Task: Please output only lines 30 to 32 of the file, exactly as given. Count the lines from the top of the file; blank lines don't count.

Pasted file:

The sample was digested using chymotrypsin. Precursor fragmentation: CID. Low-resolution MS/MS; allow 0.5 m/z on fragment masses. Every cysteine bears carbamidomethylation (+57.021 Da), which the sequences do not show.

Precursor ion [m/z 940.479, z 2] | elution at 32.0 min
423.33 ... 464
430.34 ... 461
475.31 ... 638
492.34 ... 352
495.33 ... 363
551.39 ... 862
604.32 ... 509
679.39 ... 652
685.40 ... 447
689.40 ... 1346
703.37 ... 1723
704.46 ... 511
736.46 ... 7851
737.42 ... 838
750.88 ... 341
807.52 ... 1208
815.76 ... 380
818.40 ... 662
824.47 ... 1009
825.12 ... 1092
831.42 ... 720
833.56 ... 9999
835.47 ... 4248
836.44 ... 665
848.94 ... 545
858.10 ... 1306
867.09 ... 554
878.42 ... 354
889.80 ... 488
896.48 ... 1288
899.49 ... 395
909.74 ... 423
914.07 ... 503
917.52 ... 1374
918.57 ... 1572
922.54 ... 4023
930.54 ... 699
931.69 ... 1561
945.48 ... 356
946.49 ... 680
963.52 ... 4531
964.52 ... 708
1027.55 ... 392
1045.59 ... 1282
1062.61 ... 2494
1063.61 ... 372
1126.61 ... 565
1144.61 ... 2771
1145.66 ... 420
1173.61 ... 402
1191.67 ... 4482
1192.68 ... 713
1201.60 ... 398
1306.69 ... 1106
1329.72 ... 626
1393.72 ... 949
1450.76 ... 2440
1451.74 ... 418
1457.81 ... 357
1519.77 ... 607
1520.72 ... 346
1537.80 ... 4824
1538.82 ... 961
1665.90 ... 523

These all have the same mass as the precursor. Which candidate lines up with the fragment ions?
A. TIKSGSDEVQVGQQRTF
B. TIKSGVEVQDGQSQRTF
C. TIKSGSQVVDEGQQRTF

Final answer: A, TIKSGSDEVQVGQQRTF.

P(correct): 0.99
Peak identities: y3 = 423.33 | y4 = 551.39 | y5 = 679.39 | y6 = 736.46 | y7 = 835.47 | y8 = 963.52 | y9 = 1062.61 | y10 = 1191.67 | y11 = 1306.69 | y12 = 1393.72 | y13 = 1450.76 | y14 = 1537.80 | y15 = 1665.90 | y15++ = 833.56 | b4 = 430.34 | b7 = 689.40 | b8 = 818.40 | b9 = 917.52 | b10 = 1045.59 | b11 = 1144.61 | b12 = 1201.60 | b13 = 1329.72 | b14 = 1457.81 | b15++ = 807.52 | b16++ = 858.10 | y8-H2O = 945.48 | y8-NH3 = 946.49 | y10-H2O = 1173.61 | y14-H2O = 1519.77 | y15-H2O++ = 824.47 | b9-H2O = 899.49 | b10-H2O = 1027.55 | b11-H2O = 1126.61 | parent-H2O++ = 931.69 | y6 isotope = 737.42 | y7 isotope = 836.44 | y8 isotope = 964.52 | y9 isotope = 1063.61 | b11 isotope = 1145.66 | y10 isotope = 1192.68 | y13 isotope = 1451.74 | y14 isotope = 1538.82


878.42 ... 354
889.80 ... 488
896.48 ... 1288